Antibiotic eye drops, on the other hand, are designed to eliminate the bacteria but are usually not needed as such eye infections typically resolve on their own without any medication in 1–2 weeks.
Caution: Artificial tears can sometimes induce adverse side effects or an allergic reaction, leading to blurred vision, increased itchiness or inflammation, dizziness, malaise, or breathing difficulty. If you experience any such symptoms, discontinue the eye drops and consult your doctor at once.
Consuming these healthy foods can help your body fight the infection better.
1. Take probiotics
Probiotics are good bacteria that help fight a range of infections. They check the growth of infection-causing bacteria by enabling the increase of healthy microbes. These are available in the form of capsules, foods, and pills.
- Include probiotic-rich foods such as yogurt, cheese, sauerkraut, kimchi, and pickle in your diet.
- Consume probiotic supplements upon consulting your doctor. (2)
2. Consume a vitamin-rich diet
Vitamins and minerals are essential for the health of your eyes. Consume foods rich in:
- Vitamins A and C and zinc: Tomatoes, broccoli, celery, kale, cauliflower, strawberries, raspberries, cantaloupe, spinach, cabbage, and orange
- Vitamins B2 and B6: Dairy, sunflower seeds, fresh vegetables, turkey, tuna, and wholemeal products
- Lutein and zeaxanthin: Green peas, broccoli, green leafy vegetables, eggs, and mangos
Preventive Self-Care Measures
Here are a few dos and don’ts to keep your eyes infection-free:
- Use fresh tissues or towels to wipe your face.
- Avoid sharing items such as hand towels, tissue, or washcloths.
- Keep your hands clean. Wash them before and after meals, after sneezing or coughing, and when going to the bathroom.
- Avoid touching your eyes, especially without cleaning your hands.
- Use swim goggles during swimming to prevent irritation from chlorine or infection from the microbes present in the water.
- Avoid allergens and substances that may irritate your eyes:
- Pollen allergies can be avoided by limiting outdoor activity and closing windows and doors if a high pollen level in the air is reported.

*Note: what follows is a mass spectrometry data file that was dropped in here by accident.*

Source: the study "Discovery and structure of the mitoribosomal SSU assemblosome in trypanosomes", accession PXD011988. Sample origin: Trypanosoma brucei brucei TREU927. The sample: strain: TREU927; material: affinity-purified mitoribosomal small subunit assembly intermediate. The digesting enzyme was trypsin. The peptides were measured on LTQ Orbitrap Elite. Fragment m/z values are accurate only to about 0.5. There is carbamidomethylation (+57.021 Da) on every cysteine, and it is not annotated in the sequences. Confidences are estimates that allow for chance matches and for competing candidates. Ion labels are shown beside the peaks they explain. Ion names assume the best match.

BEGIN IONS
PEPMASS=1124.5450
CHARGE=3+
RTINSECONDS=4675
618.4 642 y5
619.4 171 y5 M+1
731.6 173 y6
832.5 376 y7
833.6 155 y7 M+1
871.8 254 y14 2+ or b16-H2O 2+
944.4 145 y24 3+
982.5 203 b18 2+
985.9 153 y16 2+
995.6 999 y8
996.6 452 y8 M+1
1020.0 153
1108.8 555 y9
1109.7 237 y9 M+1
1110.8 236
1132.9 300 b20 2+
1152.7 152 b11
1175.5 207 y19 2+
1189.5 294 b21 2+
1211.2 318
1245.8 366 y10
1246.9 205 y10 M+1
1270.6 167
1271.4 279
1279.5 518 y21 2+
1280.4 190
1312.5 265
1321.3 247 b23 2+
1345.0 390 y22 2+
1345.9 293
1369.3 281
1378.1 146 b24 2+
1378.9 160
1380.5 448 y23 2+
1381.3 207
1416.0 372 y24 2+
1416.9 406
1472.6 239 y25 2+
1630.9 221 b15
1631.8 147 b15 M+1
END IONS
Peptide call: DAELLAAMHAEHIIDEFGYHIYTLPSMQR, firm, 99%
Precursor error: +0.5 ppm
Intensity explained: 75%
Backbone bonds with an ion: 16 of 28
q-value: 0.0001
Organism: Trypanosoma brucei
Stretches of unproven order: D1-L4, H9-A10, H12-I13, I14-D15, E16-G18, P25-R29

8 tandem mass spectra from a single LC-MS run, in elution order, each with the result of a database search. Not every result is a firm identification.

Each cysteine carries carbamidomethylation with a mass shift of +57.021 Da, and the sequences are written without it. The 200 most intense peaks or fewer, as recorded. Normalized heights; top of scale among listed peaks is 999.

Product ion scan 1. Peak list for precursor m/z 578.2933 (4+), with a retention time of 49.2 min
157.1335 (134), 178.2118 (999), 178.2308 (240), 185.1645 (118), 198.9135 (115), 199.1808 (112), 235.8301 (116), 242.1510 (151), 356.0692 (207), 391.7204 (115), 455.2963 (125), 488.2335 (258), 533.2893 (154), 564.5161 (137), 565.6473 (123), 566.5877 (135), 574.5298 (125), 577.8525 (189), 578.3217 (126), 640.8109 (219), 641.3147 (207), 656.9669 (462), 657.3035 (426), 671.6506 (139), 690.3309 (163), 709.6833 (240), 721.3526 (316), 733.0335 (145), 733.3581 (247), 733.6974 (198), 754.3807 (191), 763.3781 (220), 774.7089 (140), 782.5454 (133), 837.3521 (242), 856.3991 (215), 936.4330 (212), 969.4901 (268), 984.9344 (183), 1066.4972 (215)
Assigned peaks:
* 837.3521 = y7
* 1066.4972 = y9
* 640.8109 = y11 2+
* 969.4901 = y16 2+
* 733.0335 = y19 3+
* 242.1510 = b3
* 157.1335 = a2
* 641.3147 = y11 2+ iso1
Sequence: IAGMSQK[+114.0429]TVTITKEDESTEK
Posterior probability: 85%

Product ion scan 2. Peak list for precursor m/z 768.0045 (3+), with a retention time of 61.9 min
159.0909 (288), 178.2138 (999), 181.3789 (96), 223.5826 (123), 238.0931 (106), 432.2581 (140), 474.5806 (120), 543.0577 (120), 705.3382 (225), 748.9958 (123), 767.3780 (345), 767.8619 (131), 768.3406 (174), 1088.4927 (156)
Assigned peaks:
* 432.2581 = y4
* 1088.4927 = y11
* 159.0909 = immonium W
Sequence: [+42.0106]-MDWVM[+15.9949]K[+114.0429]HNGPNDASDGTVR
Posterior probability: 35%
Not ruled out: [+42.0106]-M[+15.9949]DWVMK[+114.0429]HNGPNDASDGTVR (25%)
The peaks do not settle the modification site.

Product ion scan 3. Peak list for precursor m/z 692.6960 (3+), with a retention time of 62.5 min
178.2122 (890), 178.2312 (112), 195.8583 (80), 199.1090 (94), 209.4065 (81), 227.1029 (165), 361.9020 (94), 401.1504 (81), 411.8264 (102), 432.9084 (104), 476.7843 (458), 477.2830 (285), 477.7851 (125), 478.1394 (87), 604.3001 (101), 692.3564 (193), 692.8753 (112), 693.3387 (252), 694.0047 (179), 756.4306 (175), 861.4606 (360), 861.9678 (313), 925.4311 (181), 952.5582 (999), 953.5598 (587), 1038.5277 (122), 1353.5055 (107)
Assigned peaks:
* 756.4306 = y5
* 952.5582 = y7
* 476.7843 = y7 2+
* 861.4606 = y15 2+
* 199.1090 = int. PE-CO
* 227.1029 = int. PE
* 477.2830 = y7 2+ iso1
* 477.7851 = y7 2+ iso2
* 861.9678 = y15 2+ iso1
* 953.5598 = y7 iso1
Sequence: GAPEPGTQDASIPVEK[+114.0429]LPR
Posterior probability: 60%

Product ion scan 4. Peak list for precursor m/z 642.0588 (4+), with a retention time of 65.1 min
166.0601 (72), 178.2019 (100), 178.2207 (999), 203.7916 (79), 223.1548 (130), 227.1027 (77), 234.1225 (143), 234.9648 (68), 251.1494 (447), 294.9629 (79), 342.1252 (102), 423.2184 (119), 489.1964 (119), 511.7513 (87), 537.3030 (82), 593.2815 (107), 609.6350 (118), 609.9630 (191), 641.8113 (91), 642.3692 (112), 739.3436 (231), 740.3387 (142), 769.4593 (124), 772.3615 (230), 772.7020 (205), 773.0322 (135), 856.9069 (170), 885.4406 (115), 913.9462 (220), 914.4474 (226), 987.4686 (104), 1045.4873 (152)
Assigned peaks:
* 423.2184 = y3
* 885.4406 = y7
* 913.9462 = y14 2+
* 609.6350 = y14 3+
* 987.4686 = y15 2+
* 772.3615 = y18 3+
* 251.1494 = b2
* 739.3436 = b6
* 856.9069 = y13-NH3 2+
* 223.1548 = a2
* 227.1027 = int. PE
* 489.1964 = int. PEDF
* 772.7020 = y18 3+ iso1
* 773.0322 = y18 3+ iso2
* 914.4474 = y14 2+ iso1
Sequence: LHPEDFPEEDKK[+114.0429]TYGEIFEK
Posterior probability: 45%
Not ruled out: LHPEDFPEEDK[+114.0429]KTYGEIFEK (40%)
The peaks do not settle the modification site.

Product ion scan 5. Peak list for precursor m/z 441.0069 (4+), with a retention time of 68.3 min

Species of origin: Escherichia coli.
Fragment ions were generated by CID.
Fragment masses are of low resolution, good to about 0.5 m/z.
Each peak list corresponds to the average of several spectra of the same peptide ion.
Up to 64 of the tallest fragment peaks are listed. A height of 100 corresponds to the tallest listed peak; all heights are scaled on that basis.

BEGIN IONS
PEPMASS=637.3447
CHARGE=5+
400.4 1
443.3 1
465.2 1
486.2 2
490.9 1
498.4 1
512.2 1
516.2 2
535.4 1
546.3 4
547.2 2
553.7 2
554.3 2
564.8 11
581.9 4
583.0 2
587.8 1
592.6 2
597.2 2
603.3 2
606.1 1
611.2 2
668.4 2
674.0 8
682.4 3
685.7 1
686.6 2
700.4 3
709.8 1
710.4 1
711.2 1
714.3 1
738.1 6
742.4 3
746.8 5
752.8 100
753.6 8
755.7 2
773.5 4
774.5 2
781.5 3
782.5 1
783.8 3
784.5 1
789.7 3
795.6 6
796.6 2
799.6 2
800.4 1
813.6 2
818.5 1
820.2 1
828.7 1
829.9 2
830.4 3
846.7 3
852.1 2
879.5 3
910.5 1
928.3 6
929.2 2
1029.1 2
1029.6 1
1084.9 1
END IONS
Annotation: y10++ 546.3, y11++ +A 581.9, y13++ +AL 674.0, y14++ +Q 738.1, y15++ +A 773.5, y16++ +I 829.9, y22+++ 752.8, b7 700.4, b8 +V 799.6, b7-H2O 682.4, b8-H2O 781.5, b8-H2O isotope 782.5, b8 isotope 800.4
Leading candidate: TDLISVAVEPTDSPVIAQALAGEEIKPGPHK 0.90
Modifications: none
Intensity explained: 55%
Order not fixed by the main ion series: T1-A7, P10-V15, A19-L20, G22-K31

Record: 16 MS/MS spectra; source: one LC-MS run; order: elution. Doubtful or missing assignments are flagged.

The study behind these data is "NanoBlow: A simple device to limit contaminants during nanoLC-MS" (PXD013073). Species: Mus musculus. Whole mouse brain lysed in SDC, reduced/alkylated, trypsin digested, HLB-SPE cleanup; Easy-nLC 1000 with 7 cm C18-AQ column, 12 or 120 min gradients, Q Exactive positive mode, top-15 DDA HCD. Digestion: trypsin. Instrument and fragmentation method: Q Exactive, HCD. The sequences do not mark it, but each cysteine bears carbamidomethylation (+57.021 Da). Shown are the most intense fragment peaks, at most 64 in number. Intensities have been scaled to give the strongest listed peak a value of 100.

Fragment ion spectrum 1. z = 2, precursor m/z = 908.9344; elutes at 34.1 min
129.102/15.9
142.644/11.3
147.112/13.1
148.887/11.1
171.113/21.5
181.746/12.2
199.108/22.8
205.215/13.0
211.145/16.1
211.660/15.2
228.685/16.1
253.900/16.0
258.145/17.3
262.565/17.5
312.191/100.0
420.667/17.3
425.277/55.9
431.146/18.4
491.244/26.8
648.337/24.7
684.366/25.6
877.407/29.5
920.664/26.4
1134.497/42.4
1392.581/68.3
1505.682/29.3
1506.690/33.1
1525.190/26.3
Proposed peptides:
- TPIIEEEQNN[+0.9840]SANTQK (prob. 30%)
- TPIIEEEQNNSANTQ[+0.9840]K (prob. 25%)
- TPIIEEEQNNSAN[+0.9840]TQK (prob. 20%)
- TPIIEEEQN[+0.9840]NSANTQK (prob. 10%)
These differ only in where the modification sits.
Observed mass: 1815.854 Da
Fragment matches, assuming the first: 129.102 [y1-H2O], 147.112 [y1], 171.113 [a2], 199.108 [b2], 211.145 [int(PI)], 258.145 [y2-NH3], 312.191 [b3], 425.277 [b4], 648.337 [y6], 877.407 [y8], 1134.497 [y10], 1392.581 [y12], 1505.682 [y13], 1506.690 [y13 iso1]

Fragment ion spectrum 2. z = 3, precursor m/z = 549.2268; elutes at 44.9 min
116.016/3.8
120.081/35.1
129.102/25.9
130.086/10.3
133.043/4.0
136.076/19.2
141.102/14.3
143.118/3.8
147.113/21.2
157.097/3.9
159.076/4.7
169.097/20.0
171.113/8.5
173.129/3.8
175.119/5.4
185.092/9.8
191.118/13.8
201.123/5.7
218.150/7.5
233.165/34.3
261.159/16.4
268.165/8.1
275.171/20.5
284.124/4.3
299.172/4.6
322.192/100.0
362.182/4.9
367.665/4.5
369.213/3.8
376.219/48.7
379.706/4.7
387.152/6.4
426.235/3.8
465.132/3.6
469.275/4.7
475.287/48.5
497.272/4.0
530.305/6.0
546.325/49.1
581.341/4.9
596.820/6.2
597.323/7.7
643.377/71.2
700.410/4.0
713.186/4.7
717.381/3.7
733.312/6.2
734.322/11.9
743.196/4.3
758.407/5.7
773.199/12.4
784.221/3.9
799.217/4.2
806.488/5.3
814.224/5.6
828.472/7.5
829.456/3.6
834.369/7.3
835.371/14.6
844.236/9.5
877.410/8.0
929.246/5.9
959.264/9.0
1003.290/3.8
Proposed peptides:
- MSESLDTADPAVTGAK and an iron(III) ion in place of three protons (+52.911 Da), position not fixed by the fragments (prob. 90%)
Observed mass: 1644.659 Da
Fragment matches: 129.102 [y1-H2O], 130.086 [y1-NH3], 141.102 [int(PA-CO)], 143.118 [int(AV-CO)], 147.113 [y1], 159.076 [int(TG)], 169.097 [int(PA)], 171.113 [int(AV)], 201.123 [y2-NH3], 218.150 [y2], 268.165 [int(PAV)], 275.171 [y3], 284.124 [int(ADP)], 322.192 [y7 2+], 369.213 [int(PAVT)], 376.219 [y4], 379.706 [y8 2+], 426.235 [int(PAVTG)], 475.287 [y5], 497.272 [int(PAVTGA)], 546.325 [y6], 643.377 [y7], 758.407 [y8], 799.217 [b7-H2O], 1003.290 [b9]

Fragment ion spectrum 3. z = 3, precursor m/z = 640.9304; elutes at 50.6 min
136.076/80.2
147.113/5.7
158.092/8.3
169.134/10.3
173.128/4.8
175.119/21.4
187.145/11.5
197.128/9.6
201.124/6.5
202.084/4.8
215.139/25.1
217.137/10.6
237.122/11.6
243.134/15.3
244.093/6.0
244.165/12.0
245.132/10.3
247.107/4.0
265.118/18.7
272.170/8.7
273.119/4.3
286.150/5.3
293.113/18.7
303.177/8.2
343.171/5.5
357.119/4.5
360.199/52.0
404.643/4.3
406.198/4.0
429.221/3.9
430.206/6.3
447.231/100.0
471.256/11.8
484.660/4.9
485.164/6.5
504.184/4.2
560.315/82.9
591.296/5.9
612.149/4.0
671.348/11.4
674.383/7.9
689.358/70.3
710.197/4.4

- If you are allergic to animals, avoid contact with pets. In case of contact, make sure not to touch your eyes with your hands.
- On exposure to allergens, wash your hands and body properly.
- Your makeup may harbor bacteria. Avoid using makeup if you are already infected and discard it if used during conjunctivitis. Do not share your eye makeup with others.
- Change pillowcases frequently. The drainage from infected eyes is contagious for up to 48 hours after the start of treatment.
- Complete the course of prescribed medications and discard them after use.
- Remove your contact lenses before showering to prevent entrapment of bacteria between the lens and the eye.
- During infection, avoid wearing contact lenses without your doctor’s permission. If conjunctivitis results from the use of contacts, you may need to change your lenses or use a disinfecting solution.
The optometrist may ask you to use lenses that need frequent replacement to prevent the recurrence of the disease.
Most-Asked Questions About Conjunctivitis
Is conjunctivitis contagious?
Allergic conjunctivitis is not infectious. However, conjunctivitis caused by bacterial or viral infections is highly contagious and can spread through:
- Direct contact with the eye by infected hands
- Skin to skin contact (hugs and handshakes)
- Touching objects contaminated with the causative microbes
- Contact with respiratory tract/airborne droplets
Can newborns contract conjunctivitis?
Neonatal conjunctivitis, or the development of the pink eye in newborns, is possible and may occur due to infection, irritation, or tear duct blockage.
It may also be contracted from the mother during childbirth (the mother may not be experiencing any symptoms but be carrying the causative virus or bacteria in the birth canal).